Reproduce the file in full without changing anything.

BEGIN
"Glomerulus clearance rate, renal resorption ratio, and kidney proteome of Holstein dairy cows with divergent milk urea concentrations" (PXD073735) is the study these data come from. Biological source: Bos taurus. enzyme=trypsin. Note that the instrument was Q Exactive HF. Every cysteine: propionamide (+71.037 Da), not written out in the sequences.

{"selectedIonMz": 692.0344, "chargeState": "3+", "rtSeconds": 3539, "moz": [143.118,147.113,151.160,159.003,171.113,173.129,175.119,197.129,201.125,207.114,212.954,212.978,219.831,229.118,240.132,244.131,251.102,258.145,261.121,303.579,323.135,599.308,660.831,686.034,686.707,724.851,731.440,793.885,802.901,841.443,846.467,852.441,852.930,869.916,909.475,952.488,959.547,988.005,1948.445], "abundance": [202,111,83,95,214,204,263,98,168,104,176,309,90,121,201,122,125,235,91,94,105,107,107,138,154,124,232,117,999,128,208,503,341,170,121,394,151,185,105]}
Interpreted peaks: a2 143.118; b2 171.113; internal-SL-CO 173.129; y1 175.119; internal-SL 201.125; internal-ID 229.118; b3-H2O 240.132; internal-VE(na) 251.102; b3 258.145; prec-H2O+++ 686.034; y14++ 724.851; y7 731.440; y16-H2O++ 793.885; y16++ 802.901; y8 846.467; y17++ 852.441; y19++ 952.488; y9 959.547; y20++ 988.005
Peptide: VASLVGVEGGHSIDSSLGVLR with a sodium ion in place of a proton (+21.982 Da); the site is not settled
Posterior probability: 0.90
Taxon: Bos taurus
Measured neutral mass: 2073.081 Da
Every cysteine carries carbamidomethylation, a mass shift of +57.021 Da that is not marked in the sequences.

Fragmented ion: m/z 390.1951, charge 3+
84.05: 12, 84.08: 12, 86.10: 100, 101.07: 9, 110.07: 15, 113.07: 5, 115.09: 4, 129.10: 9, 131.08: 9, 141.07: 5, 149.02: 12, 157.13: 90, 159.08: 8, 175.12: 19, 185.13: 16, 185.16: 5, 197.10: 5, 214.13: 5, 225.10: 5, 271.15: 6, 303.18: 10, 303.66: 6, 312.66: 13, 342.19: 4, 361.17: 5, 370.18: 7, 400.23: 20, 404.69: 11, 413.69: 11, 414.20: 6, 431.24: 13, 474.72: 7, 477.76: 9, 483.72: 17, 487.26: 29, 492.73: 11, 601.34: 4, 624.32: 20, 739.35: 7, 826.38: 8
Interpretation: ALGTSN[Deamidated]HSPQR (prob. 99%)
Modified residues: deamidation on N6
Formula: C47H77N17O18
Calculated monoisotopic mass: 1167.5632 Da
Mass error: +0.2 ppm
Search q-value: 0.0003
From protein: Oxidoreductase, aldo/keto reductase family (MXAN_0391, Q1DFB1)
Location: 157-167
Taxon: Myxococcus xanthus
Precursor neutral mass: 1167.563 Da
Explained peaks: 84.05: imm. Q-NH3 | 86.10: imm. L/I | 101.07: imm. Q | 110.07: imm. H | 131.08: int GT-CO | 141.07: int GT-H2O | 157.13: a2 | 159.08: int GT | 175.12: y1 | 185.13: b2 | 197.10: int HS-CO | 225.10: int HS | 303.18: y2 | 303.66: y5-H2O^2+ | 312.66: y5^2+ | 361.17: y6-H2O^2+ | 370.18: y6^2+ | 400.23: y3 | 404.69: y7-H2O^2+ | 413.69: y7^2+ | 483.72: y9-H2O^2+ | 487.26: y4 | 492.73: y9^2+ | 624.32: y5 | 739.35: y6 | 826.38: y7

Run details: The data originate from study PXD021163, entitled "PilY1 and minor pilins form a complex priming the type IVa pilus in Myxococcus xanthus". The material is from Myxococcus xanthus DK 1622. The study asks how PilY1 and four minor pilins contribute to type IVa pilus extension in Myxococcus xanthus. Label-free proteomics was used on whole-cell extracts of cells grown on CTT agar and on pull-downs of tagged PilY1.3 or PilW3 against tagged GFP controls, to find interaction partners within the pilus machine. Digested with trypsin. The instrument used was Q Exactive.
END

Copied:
"Glomerulus clearance rate, renal resorption ratio, and kidney proteome of Holstein dairy cows with divergent milk urea concentrations" (PXD073735) is the study these data come from. Biological source: Bos taurus. enzyme=trypsin. Note that the instrument was Q Exactive HF. Every cysteine: propionamide (+71.037 Da), not written out in the sequences.

{"selectedIonMz": 692.0344, "chargeState": "3+", "rtSeconds": 3539, "moz": [143.118,147.113,151.160,159.003,171.113,173.129,175.119,197.129,201.125,207.114,212.954,212.978,219.831,229.118,240.132,244.131,251.102,258.145,261.121,303.579,323.135,599.308,660.831,686.034,686.707,724.851,731.440,793.885,802.901,841.443,846.467,852.441,852.930,869.916,909.475,952.488,959.547,988.005,1948.445], "abundance": [202,111,83,95,214,204,263,98,168,104,176,309,90,121,201,122,125,235,91,94,105,107,107,138,154,124,232,117,999,128,208,503,341,170,121,394,151,185,105]}
Interpreted peaks: a2 143.118; b2 171.113; internal-SL-CO 173.129; y1 175.119; internal-SL 201.125; internal-ID 229.118; b3-H2O 240.132; internal-VE(na) 251.102; b3 258.145; prec-H2O+++ 686.034; y14++ 724.851; y7 731.440; y16-H2O++ 793.885; y16++ 802.901; y8 846.467; y17++ 852.441; y19++ 952.488; y9 959.547; y20++ 988.005
Peptide: VASLVGVEGGHSIDSSLGVLR with a sodium ion in place of a proton (+21.982 Da); the site is not settled
Posterior probability: 0.90
Taxon: Bos taurus
Measured neutral mass: 2073.081 Da
Every cysteine carries carbamidomethylation, a mass shift of +57.021 Da that is not marked in the sequences.

Fragmented ion: m/z 390.1951, charge 3+
84.05: 12, 84.08: 12, 86.10: 100, 101.07: 9, 110.07: 15, 113.07: 5, 115.09: 4, 129.10: 9, 131.08: 9, 141.07: 5, 149.02: 12, 157.13: 90, 159.08: 8, 175.12: 19, 185.13: 16, 185.16: 5, 197.10: 5, 214.13: 5, 225.10: 5, 271.15: 6, 303.18: 10, 303.66: 6, 312.66: 13, 342.19: 4, 361.17: 5, 370.18: 7, 400.23: 20, 404.69: 11, 413.69: 11, 414.20: 6, 431.24: 13, 474.72: 7, 477.76: 9, 483.72: 17, 487.26: 29, 492.73: 11, 601.34: 4, 624.32: 20, 739.35: 7, 826.38: 8
Interpretation: ALGTSN[Deamidated]HSPQR (prob. 99%)
Modified residues: deamidation on N6
Formula: C47H77N17O18
Calculated monoisotopic mass: 1167.5632 Da
Mass error: +0.2 ppm
Search q-value: 0.0003
From protein: Oxidoreductase, aldo/keto reductase family (MXAN_0391, Q1DFB1)
Location: 157-167
Taxon: Myxococcus xanthus
Precursor neutral mass: 1167.563 Da
Explained peaks: 84.05: imm. Q-NH3 | 86.10: imm. L/I | 101.07: imm. Q | 110.07: imm. H | 131.08: int GT-CO | 141.07: int GT-H2O | 157.13: a2 | 159.08: int GT | 175.12: y1 | 185.13: b2 | 197.10: int HS-CO | 225.10: int HS | 303.18: y2 | 303.66: y5-H2O^2+ | 312.66: y5^2+ | 361.17: y6-H2O^2+ | 370.18: y6^2+ | 400.23: y3 | 404.69: y7-H2O^2+ | 413.69: y7^2+ | 483.72: y9-H2O^2+ | 487.26: y4 | 492.73: y9^2+ | 624.32: y5 | 739.35: y6 | 826.38: y7

Run details: The data originate from study PXD021163, entitled "PilY1 and minor pilins form a complex priming the type IVa pilus in Myxococcus xanthus". The material is from Myxococcus xanthus DK 1622. The study asks how PilY1 and four minor pilins contribute to type IVa pilus extension in Myxococcus xanthus. Label-free proteomics was used on whole-cell extracts of cells grown on CTT agar and on pull-downs of tagged PilY1.3 or PilW3 against tagged GFP controls, to find interaction partners within the pilus machine. Digested with trypsin. The instrument used was Q Exactive.